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Absolute neutrophil count (ANC) is a measure of the number of neutrophil granulocytes (also known as polymorphonuclear cells, PMN's, polys, granulocytes, segmented neutrophils or segs) present in the blood. Neutrophils are a type of white blood cell that fights against infection.
The ANC is calculated from measurements of the total number of white blood cells (WBC), usually based on the combined percentage of mature neutrophils (sometimes called "segs," or segmented cells) and bands, which are immature neutrophils.
The method is the same as for a complete blood count. ANC is a normal component of a complete blood count and is rarely tested in isolation.
A normal ANC is above 1,500 cells per microliter. An ANC less than 500 cells/µL is defined as neutropenia and significantly increases the risk of infection. Neutropenia is the condition of a low ANC, and the most common condition where an ANC would be measured is in the setting of chemotherapy for cancer.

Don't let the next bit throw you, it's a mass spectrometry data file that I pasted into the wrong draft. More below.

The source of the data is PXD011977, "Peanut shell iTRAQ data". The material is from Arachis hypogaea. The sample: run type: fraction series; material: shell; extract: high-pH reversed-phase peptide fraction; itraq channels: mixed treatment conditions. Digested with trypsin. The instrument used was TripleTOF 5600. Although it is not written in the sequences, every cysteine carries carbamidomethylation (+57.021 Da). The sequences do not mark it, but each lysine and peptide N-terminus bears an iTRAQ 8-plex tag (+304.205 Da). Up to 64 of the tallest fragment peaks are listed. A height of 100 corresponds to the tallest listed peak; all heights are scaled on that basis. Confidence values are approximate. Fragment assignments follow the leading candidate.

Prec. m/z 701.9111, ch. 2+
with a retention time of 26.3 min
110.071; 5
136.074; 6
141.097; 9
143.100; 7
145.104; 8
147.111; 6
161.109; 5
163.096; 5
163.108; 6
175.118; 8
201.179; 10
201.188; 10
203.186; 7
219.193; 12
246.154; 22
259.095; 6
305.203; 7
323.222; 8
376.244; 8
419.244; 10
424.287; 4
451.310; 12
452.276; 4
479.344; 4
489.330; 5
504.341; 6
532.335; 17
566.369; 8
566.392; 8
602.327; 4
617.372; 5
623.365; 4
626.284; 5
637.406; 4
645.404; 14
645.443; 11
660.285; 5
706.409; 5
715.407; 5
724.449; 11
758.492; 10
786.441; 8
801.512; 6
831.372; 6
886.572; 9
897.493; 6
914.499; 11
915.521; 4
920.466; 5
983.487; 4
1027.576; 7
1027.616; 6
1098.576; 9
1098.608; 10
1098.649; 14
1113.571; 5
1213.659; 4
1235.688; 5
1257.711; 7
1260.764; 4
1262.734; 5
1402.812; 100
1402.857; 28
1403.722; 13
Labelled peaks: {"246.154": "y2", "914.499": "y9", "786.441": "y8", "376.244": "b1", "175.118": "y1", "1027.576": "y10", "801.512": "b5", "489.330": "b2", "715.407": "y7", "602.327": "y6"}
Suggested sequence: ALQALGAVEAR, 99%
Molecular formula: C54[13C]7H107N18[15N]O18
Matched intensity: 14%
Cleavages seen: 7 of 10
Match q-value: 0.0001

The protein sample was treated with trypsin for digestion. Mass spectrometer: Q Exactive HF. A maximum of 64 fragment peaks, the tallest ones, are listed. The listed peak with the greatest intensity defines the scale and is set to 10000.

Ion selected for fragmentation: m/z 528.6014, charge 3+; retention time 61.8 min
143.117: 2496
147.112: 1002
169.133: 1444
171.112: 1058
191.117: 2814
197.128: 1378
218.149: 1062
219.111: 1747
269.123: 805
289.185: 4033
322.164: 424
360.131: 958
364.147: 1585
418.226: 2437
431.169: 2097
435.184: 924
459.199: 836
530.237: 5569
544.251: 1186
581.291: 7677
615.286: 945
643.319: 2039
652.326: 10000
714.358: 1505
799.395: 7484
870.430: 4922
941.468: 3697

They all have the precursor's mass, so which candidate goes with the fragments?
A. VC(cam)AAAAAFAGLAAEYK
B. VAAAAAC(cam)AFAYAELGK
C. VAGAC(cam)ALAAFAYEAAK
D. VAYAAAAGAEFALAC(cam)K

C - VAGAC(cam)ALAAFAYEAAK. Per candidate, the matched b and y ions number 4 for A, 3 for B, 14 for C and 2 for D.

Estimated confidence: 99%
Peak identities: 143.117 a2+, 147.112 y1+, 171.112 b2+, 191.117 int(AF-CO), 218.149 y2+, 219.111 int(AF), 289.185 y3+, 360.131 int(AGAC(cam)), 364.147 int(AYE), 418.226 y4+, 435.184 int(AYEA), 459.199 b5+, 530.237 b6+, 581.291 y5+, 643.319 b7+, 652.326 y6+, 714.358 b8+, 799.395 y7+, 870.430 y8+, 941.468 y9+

Neutrophilia indicates an elevated count. This is also known as a "left shift" and can be indicative of:
ANC = (Absolute-Polys + Absolute-Bands)
In the above, we assume that the WBC is given in cells/µL (or thousand cells/mL, i.e. K/mL) such as 8,800 cells/µL or 8,800 K/mL; if the WBC were given in K/µL (instead of cells/µL or K/mL), such as 8.8 K/µL, you would first convert to cells/µL by multiplying the WBC by 1000.
The unit of ANC is cells per microliter of blood (abbreviated cells/µL; a microliter is equal to one cubic millimeter because 1,000,000 cubic millimeters are equal to one liter).
|NCI Risk Category||ANC|
|0||Within normal limits|
|1||≥1500 - <2000/mm³|
|2||≥1000 - <1500/mm³|
|3||≥500 - <1000/mm³|
Source: NCI CTC Toxicity scale Version 2.0